Half a croissant, on a plate, with a sign in front of it saying '50c'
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Beard-watchers handbook

The fully illustrated beard-watchers handbook
  (+16, -4)(+16, -4)
(+16, -4)
  [vote for,

This is a handbook for bird-watchers urban counterparts. It has colour photographs, species description and information on habits and where they can regularly be seen in their natural environment. As well as information on species thought to be extinct. Take it out with you next time you're out and about trying to bag that illusive orange throated moustacheless cheekbeard.
Gulherme, Oct 20 2005

A good start? http://images.googl...&svnum=10&hl=en&lr=
[Amos Kito, Oct 24 2005]

World Beard Championships http://worldbeardchampionships.com/
Some of the more exotic specimens. [wagster, Oct 24 2005]

The Art of Growing a Beard http://www.amazon.c...wirth/dp/0064650464
From the 1970's, heyday of facial hirsuitity [csea, Sep 08 2009]


       the last breeding pair died in the early 1900s but there have been sightings on and off in isolated pockets of farmland over the last 100 years however, and some think it may be still out there somewhere.
Gulherme, Oct 20 2005

       hmm, beard watching not popular at the half bakery?
Gulherme, Oct 21 2005

       No negative votes so far. Sometimes it's better to leave an idea with no negative votes than to risk a mediocre idea garnering fishbones in a quest for fresh buns.
hidden truths, Oct 21 2005

       I wont loose any sleep over it
Gulherme, Oct 22 2005

       Funny, and could easily be made into one of those comedy mini-books that sit on the checkout counter in bookshops.
wagster, Oct 22 2005

       that nobody ever buys
benfrost, Oct 22 2005

       Hey look if your sporting a bit of facial growth and you think a book like this dehumanizes you don't get all bitter about it, make your own "coldchin- watchers guide" or something. I did realise at the time of posting that the proportion of halfbakers with beards is probably higher than that of the general public but hey easy come easy go, beard watching is a serious passtime to so no novelty checkout positions for the beard-watchers handbook.
Gulherme, Oct 23 2005

       It could be a companion volume to the various Mullet-spotting guides. Essential would be a description of sideburn taxonomy.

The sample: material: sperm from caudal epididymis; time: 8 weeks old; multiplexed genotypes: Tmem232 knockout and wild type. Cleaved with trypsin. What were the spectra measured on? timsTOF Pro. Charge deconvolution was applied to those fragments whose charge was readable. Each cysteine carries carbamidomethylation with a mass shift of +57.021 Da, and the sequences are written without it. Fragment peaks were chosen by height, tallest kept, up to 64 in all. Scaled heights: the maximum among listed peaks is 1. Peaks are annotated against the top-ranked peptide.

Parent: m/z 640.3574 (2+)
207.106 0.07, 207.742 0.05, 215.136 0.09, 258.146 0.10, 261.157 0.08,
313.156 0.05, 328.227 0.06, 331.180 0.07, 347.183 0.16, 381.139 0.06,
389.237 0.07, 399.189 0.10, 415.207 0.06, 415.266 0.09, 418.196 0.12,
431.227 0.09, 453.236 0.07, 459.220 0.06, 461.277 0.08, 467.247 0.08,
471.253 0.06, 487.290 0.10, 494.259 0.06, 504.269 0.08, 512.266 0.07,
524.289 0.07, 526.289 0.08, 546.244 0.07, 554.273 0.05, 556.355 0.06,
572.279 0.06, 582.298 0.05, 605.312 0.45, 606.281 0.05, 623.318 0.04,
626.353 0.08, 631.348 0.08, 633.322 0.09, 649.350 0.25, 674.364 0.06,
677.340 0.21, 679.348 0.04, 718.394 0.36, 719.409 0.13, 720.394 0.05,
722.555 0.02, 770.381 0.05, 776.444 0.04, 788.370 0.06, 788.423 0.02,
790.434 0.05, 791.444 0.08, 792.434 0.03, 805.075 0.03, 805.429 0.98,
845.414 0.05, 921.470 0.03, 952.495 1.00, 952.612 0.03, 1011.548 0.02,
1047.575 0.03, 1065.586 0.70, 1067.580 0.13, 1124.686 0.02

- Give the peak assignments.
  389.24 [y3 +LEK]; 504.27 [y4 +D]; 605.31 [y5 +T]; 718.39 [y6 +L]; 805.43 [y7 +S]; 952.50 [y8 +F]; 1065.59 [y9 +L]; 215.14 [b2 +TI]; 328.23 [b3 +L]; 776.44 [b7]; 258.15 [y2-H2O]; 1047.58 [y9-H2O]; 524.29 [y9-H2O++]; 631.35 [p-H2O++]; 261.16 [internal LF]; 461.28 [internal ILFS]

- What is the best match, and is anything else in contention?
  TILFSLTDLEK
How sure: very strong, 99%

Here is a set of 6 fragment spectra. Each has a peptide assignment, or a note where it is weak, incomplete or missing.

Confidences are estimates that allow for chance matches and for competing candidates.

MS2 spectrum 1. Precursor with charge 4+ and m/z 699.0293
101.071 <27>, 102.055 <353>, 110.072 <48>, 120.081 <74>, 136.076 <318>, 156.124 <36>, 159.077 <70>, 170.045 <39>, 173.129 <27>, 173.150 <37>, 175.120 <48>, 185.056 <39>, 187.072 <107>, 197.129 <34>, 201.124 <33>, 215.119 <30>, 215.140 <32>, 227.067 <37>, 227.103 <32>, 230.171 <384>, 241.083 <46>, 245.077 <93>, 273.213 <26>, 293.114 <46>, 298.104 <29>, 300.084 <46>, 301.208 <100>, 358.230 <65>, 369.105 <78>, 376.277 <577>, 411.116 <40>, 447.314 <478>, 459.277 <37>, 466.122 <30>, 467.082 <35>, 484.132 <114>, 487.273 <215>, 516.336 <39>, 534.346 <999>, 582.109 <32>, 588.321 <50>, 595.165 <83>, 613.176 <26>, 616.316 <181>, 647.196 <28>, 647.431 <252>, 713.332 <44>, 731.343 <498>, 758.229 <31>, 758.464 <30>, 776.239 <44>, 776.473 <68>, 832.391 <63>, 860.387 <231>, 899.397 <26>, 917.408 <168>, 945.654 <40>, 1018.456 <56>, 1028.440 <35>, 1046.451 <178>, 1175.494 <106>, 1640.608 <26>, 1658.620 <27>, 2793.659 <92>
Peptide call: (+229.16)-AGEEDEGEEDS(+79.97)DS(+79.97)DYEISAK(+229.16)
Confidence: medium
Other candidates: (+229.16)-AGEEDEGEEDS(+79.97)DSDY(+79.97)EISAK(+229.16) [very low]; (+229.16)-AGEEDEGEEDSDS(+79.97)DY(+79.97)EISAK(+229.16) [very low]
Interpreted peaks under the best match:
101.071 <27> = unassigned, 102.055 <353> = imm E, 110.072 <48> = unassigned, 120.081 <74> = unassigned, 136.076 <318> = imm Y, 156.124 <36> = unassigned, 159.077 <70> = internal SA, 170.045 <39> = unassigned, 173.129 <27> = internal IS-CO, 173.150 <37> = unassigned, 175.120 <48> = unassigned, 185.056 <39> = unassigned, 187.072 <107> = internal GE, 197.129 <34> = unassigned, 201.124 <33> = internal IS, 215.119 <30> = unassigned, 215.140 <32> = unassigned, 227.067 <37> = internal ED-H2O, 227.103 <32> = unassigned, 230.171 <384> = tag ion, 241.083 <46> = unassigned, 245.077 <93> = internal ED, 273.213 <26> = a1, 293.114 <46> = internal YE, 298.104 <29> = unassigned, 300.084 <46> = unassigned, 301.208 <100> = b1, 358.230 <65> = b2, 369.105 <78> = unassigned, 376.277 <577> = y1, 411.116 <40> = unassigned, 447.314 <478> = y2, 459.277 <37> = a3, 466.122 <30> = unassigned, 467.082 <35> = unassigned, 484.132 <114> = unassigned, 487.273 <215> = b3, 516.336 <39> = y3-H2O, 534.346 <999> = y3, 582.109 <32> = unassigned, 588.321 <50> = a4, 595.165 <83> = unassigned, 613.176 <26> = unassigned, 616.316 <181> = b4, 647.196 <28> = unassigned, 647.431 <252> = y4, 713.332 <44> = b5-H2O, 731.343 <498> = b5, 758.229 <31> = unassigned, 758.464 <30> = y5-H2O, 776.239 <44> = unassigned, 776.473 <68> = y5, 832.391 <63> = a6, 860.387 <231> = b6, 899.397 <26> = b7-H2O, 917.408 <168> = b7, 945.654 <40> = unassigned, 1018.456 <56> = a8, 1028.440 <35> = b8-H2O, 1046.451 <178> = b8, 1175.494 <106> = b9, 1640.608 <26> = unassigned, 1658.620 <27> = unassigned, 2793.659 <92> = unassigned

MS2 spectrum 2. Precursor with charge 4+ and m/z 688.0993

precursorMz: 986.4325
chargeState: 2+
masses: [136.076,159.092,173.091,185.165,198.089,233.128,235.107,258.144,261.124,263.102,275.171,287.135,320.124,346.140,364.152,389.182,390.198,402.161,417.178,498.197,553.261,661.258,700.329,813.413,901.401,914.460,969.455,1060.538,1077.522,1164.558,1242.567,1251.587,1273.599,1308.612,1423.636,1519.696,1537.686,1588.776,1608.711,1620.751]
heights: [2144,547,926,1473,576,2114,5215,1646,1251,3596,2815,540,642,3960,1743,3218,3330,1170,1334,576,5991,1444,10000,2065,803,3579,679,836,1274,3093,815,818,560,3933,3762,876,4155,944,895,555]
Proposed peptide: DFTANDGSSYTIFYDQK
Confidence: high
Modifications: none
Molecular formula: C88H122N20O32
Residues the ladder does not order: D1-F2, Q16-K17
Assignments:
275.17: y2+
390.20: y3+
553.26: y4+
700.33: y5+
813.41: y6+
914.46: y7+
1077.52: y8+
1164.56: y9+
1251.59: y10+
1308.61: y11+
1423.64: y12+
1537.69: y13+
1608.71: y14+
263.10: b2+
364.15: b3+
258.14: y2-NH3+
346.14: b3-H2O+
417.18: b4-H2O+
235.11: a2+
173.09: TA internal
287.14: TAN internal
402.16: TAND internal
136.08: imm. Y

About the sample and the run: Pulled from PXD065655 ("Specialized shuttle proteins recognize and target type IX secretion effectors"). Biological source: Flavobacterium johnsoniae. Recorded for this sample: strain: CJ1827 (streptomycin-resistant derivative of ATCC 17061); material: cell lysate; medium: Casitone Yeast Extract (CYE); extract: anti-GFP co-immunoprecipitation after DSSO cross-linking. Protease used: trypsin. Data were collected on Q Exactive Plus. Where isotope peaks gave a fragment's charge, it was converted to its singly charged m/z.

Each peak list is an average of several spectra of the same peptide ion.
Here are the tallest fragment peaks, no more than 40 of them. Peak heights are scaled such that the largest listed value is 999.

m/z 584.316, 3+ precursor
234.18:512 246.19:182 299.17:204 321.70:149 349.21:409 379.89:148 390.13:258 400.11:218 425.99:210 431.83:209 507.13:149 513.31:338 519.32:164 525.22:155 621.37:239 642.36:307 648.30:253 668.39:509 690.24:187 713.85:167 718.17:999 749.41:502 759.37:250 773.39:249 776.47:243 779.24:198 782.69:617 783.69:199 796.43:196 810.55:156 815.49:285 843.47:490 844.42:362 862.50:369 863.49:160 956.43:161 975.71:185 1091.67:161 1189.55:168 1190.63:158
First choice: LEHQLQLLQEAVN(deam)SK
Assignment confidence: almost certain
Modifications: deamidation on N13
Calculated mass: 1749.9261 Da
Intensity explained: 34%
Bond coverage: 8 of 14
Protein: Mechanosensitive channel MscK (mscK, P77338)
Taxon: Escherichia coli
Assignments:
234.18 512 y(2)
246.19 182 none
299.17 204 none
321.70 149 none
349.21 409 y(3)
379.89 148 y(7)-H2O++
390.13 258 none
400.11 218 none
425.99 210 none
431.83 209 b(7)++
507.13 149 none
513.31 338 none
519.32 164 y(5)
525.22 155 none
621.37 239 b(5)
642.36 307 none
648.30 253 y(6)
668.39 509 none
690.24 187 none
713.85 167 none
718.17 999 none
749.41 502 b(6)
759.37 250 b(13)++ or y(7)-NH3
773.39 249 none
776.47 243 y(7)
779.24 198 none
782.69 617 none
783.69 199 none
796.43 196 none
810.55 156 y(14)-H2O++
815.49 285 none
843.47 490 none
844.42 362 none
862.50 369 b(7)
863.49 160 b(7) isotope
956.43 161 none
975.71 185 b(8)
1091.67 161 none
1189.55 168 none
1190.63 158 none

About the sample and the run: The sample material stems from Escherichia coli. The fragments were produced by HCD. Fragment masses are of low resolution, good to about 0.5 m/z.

tourist, Oct 23 2005

       This may be hard to believe, but it's baked. I'll try to find it on amazon.
(Later) I think it's "The Compleat [sic] Beard Book" by William Titus, published 1971, but it's out of print. Whatever it is, i've seen it and it's basically a spotter's guide to beards with various example pictures and descriptions of the social history of the different styles, very close to what you describe.
nineteenthly, Oct 23 2005

       Doesn't surprise me in the least. Someone had to do it.
wagster, Oct 23 2005

       Wow 1971 was a great year for beards, I guess this would be a sort of revised eddition then, many things have changed in the world of beards since 1971, many of the species that were seen in great numbers back then have gone into decline and a few are now thought to be extinct.
Gulherme, Oct 24 2005

       Rural Germany is a beard-watchers paradise, many species have been left in isolated pockets for hundreds of years and evolved into many bizzare and interesting shapes.
Gulherme, Oct 24 2005

       <flashback to 1975 - a small town in the tropical north of Australia>   

       Headmaster, very animated: "Flaminicus! (although that was not then my name) I *distinctly* remember telling you to shave off that beard."   

       A young [CF]: "What beard.. (insolent pause).. ,Sir?"   

       H, v v v animated: "That fur on your cheeks and chin, boy."   

       [CF]: "No, no. You said sideburns were OK, Sir. Notice that I have shaved a one eighth inch strip from the middle of my bottom lip, down my chin and down the neck. It's just two big sideburns now Sir, not a beard."   

       You can guess the rest - those were the days of bamboo canes and big headmasters who were not averse to using them with great vigour.....
ConsulFlaminicus, Oct 24 2005

       Presumably then, that style of facial hair could be named a Flaminicus.
nineteenthly, Oct 24 2005

       A more descriptive name might be "Flemish Chops" or simply "The Belgian" - Belgians having a very intense love affair with the fluffy sideburns/chops.
ConsulFlaminicus, Oct 25 2005

       For some reason, I was looking up "taxonomy" on the HB, and ran across this, and was reminded of a book my dad had in the '70s. [link]   

       He wore some form of beard since my childhood in the 50's, and I have have worn a variety since about 1973 to the present day (except for a few months in 1983 when I avoided looking hairy in pursuit of a mortgage loan.)
csea, Sep 08 2009

       //that illusive orange throated moustacheless cheekbeard.//   

       //the last breeding pair died in the early 1900s//   

Twizz, Sep 10 2009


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